The United States is in talks with Japan to address its concerns over the U.S.-made Aegis Ashore missile defense system, Missile Defense Agency Director Vice Adm. Jon Hill said Thursday, after Tokyo suspended plans to deploy the defense technology earlier this week.

The United States is "working very closely" with Japan to "resolve concerns and issues," Hill said during a virtual defense conference.

David Helvey, acting assistant defense secretary for Indo-Pacific security affairs, was quoted as telling Reuters that the current focus is "having the technical discussion with our Japanese allies to understand the nature of the concerns and to determine the right path forward for this type of cooperation."

The Japanese government decided in 2017 to deploy two land-based Aegis Ashore batteries to beef up the country's defenses against the rapidly advancing North Korean nuclear and missile program.

They were to supplement the Maritime Self-Defense Force's Aegis destroyers, but Japanese Defense Minister Taro Kono said Monday that the government will "halt the process," citing technical and cost issues as well as safety concerns.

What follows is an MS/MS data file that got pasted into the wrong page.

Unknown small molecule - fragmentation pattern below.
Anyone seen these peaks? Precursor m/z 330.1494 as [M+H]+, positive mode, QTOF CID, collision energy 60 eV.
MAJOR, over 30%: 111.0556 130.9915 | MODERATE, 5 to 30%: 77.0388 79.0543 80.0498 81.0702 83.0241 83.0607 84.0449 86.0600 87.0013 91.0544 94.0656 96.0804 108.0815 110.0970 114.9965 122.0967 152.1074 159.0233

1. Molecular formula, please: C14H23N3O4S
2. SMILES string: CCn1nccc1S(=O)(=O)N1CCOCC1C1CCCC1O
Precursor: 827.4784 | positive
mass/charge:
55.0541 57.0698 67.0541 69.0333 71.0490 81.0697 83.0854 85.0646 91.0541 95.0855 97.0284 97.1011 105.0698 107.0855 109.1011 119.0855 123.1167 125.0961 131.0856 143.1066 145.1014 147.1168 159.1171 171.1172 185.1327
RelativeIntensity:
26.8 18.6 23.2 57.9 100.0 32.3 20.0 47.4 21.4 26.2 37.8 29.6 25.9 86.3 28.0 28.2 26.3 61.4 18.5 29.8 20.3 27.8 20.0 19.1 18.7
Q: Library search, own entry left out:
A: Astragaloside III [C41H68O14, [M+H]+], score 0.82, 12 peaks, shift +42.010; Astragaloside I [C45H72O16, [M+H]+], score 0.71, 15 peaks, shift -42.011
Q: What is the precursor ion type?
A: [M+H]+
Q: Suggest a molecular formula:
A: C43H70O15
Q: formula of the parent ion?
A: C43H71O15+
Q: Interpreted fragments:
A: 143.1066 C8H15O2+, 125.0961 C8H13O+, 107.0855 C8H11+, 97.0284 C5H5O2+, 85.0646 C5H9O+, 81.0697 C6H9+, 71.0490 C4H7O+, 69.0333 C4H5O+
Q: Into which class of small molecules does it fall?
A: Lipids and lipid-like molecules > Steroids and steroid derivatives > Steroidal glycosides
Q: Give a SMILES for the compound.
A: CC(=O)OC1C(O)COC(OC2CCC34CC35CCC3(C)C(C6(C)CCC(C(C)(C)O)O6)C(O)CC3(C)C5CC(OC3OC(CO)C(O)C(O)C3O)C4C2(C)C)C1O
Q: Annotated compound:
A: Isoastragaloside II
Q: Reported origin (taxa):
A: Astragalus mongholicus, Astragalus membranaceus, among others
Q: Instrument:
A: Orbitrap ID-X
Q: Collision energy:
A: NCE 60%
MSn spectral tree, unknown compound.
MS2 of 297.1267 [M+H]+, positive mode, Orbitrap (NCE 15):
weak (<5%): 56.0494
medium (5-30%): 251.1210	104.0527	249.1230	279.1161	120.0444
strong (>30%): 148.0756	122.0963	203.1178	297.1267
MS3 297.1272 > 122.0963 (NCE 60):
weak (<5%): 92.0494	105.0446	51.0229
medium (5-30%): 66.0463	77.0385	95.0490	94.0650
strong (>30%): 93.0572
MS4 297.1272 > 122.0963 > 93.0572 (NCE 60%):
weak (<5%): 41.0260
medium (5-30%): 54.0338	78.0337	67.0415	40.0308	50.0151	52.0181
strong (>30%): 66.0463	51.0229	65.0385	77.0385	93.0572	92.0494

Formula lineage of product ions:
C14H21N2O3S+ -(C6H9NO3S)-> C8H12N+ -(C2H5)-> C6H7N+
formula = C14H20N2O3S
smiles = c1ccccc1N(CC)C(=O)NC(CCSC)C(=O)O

Kono has explained that the Defense Ministry found through talks with the United States that hardware modifications, which will likely be costly and time consuming, would be required to ensure the safety of nearby residents during missile interception operations.

Since Japan has no plan to look for alternative sites that would not pose risks to residents, the announced suspension is believed to be the equivalent of scrapping the plan altogether.

According to Kono, Japan and the United States have signed a contract worth around 180 billion yen ($1.7 billion) for the anti-missile system, of which 12 billion yen has already been paid by Japan. Future payments and penalty charges are likely to become an issue hereafter.

Aegis Ashore, a land-based version of the Aegis combat system developed for warships, is a collection of radars, computers and missiles. Japan was supposed to be the third country to introduce the system after Romania and Poland.